Inspiring Indigenous art on display for all to see in Penrith

Deadly artists with some of the work that is on display. Photo: Levi-Jaye Emanuel.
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To mark National Reconciliation Week, the Western Parkland City Authority (WPCA) has collaborated with First Nations students from Nepean Creative and Performing Arts High School’s Deadly Arts program to create an art exhibition for the foyer of WPCA’s head office in Penrith.

National Reconciliation Week, held this week from Monday, May 27 to Monday, June 3, is acknowledged as a time for Australians to learn about our shared histories, cultures, and achievements, and reflect on how we can work towards achieving reconciliation.

Year-round, Nepean’s Deadly Arts Aboriginal and Torres Strait Islander students are encouraged to connect with their cultural identity and express themselves through art. Now, the wider community has the chance to see it.

According to Jennifer Westacott, Chair of the Western Parkland City Authority, given that western Sydney is home to one of the largest and most diverse populations of First Nations peoples in any region in Australia, this is the perfect time to showcase this.

“WPCA is committed to genuine and thoughtful action towards reconciliation in western Sydney, giving a stronger voice to First Nations peoples, growing economic participation and supporting connection to Country. Our Reflect Reconciliation Action Plan (RAP) formalises the commencement of our reconciliation journey,” she said.

“We are in awe of the artworks the Deadly Arts students have produced and we’re honoured to have them on exhibition in our foyer for the wider western Sydney community to enjoy.”

There are artworks displayed by a number of students from the school, including Hayley White from Year 9 with ‘Healing’.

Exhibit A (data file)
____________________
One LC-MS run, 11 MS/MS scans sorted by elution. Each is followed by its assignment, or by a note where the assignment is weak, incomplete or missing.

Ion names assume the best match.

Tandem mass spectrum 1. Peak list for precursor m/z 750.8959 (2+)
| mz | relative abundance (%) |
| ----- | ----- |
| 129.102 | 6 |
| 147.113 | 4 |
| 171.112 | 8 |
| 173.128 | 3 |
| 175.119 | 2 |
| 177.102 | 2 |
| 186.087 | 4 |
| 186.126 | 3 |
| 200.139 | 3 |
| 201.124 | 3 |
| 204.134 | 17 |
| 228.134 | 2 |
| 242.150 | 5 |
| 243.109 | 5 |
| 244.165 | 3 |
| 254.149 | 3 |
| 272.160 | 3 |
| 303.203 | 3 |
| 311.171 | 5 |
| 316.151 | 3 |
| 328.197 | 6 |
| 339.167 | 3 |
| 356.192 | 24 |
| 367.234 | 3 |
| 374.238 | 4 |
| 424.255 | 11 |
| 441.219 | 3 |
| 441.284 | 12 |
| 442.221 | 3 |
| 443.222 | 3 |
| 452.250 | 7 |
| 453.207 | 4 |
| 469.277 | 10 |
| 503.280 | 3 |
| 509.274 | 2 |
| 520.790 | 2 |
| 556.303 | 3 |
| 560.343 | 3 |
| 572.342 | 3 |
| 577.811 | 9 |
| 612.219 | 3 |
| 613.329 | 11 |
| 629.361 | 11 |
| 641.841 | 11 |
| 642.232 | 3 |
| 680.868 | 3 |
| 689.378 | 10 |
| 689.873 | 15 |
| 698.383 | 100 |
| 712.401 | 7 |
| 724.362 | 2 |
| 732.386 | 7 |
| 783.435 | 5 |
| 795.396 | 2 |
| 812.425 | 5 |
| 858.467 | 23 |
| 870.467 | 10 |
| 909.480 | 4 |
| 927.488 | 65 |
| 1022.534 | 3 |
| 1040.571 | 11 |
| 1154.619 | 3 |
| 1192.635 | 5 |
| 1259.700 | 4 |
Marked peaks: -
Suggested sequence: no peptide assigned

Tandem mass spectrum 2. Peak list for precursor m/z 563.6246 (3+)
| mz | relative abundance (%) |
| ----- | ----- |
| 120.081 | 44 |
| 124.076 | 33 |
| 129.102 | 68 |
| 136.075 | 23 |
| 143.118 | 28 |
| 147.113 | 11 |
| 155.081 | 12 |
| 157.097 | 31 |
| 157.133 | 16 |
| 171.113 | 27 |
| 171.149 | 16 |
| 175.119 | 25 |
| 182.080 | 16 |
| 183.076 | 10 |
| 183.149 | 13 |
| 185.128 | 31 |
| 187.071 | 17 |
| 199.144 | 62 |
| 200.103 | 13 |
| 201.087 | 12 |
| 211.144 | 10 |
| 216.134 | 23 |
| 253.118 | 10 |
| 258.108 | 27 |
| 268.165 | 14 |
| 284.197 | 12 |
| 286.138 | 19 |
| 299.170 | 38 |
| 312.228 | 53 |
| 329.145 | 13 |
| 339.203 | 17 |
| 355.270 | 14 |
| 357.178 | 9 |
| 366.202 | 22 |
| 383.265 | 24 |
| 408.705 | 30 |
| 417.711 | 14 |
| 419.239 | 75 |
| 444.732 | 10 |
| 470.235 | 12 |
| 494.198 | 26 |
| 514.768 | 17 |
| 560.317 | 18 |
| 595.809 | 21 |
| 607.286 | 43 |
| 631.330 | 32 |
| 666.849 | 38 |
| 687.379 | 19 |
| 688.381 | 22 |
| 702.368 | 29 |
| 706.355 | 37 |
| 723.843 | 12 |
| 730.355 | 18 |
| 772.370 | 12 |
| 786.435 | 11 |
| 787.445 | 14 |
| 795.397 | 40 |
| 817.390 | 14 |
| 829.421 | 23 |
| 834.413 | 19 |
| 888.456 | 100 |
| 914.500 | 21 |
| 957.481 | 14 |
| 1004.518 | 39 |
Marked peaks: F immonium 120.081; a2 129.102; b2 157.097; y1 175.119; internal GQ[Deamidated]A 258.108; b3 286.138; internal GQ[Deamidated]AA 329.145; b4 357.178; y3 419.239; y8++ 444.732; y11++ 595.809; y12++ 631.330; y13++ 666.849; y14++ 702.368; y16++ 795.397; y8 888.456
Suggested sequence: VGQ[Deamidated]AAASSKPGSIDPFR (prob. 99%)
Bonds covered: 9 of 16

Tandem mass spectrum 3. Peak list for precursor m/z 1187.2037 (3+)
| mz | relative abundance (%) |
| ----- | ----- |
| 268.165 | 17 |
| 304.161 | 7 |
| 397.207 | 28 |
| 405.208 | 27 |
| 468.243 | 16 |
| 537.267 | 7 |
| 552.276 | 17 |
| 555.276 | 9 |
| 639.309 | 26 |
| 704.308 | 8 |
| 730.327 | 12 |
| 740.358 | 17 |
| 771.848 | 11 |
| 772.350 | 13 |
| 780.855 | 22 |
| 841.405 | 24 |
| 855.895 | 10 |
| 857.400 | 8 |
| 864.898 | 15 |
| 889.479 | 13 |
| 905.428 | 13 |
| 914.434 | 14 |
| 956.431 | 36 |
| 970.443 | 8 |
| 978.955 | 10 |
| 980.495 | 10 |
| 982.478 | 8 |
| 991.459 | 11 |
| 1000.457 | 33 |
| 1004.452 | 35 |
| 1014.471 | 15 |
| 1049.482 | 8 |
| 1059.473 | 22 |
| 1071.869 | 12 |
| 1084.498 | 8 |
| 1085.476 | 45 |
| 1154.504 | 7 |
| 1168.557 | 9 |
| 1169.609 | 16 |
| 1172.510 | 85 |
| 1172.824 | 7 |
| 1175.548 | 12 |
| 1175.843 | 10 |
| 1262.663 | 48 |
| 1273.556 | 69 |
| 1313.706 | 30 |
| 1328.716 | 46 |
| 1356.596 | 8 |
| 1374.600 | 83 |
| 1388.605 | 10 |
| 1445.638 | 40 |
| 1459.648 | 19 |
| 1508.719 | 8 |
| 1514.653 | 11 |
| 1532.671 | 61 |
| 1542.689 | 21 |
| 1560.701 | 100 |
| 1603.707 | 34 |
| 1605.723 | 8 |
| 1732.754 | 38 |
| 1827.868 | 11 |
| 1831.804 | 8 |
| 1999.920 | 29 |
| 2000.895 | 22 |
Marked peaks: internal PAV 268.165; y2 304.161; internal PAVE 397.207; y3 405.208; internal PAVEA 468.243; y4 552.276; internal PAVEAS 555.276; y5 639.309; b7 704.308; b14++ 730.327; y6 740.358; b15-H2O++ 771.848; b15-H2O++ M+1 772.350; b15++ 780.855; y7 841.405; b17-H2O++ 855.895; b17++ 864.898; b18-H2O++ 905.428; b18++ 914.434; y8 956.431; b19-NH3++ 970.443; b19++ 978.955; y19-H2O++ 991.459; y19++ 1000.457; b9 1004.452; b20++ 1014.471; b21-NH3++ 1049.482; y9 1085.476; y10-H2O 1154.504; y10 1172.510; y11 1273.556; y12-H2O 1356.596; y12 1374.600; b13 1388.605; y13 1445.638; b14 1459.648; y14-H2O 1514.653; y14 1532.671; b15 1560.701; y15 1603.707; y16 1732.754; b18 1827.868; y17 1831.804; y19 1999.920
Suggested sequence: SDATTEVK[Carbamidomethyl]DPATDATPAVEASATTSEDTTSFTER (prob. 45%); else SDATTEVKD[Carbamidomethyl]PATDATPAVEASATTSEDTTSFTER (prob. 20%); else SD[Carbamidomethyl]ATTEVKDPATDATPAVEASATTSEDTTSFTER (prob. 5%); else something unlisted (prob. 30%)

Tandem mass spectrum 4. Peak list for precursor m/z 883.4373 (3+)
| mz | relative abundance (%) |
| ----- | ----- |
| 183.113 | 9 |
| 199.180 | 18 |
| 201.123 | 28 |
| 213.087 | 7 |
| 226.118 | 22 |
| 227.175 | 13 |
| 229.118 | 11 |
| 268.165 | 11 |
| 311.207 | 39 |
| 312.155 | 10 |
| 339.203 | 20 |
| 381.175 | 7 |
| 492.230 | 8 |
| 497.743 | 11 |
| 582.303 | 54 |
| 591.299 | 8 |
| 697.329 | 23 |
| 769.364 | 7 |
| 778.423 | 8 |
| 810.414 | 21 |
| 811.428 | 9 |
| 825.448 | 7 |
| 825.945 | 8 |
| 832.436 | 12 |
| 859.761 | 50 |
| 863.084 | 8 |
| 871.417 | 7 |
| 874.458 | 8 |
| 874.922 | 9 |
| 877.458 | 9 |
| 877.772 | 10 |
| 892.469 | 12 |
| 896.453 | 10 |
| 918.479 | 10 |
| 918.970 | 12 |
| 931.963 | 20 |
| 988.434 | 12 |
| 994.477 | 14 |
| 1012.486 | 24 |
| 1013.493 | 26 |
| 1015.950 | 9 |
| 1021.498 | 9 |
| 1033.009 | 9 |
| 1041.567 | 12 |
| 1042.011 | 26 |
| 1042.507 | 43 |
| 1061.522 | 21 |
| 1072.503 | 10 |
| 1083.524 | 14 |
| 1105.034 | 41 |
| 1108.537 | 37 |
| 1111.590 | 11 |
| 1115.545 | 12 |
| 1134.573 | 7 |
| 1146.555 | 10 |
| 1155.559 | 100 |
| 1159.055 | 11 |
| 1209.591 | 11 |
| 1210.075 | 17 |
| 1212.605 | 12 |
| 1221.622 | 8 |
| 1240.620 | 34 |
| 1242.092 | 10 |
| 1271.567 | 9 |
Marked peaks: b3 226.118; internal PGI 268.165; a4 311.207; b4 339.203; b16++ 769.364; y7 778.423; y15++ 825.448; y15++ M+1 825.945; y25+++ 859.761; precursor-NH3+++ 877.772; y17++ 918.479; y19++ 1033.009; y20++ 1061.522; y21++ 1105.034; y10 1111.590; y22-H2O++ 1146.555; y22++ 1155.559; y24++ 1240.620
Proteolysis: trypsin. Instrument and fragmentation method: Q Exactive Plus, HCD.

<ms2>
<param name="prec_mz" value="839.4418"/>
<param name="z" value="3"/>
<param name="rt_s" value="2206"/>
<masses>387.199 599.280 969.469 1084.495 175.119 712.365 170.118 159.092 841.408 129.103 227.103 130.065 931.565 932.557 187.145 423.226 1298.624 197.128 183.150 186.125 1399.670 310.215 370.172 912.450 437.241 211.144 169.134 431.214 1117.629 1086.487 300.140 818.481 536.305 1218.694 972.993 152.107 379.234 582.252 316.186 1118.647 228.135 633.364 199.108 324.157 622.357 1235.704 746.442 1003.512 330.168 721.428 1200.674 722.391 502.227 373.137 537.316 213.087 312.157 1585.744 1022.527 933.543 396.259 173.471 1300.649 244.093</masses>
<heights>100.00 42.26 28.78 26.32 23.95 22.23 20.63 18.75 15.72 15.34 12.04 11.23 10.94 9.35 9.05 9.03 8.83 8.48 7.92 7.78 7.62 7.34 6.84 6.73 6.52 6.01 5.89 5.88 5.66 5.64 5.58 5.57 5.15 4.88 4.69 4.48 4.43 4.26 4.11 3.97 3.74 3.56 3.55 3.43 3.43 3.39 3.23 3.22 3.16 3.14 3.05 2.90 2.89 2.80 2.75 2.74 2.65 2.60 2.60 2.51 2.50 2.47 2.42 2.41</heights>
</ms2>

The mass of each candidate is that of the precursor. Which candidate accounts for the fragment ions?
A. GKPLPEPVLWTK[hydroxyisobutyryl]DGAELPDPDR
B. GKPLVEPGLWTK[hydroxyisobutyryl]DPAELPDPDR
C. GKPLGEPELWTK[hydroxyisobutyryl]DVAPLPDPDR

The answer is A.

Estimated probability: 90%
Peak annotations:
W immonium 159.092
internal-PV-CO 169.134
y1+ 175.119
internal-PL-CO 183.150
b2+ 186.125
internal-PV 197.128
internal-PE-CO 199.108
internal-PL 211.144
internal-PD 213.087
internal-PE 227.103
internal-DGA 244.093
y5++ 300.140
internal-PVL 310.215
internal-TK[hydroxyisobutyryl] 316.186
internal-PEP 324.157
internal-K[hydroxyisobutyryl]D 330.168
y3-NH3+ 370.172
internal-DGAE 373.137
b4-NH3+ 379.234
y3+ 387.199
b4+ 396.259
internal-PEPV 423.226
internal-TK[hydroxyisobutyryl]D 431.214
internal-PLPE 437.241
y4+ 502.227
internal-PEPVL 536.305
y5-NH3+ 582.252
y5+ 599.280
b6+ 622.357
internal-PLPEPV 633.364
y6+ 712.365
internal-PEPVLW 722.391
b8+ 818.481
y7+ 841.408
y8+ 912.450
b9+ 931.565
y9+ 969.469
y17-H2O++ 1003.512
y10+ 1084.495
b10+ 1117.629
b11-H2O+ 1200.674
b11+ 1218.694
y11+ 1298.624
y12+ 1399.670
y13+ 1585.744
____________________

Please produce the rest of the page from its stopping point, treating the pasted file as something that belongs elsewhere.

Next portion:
“My artwork blends old traditions with new ideas, weaving my personal songline stories into each piece. This work symbolises a period in my life marked by struggle, betrayal, and the strengths I’ve overcome,” she said.

“‘Healing’ represents a journey of moving forward from past regrets, learning mistakes are a part of growth, and embracing the process of healing.

“This exhibition gives me hope for more people to see my story and I am very excited to have the opportunity to display my work outside of the school environment.”

‘Heartland’ by Year 9 student Bridget Hidden has a special personal connection.

“My artwork pays tribute to my relative Maria Locke (c. 1808 – June 6, 1878), an Aboriginal Australian landowner from the Dharug area of western Sydney. It is based around how the old generations took care of the land and shared it in the future with other people and cultures,” she said.

“Through symbols such as heart ties, vibrant colours, mountain escarpments, and constellations, I aim to capture Maria Locke’s resilience and profound connection to the land.”

The exhibition also includes a special work, entitled ‘Our Males’ Journey’, by Glen Turner, Deadly Arts Mentor/Tutor and head PHPE teacher at Nepean Creative and Performing Arts High School.

“Every Aboriginal person is on their own journey at their own pace. As a proud Gamilaroi man, I strive to keep stories alive and create new ones through my artwork,” he said.

Deadly Arts will be on display at WPCA 50 Belmore St, Penrith until Monday, June 3.

Cassidy Pearce

Cassidy Pearce is a news and entertainment journalist with The Western Weekender. A graduate of the University of Technology Sydney, she has previously worked with Good Morning Macarthur and joined the Weekender in 2022.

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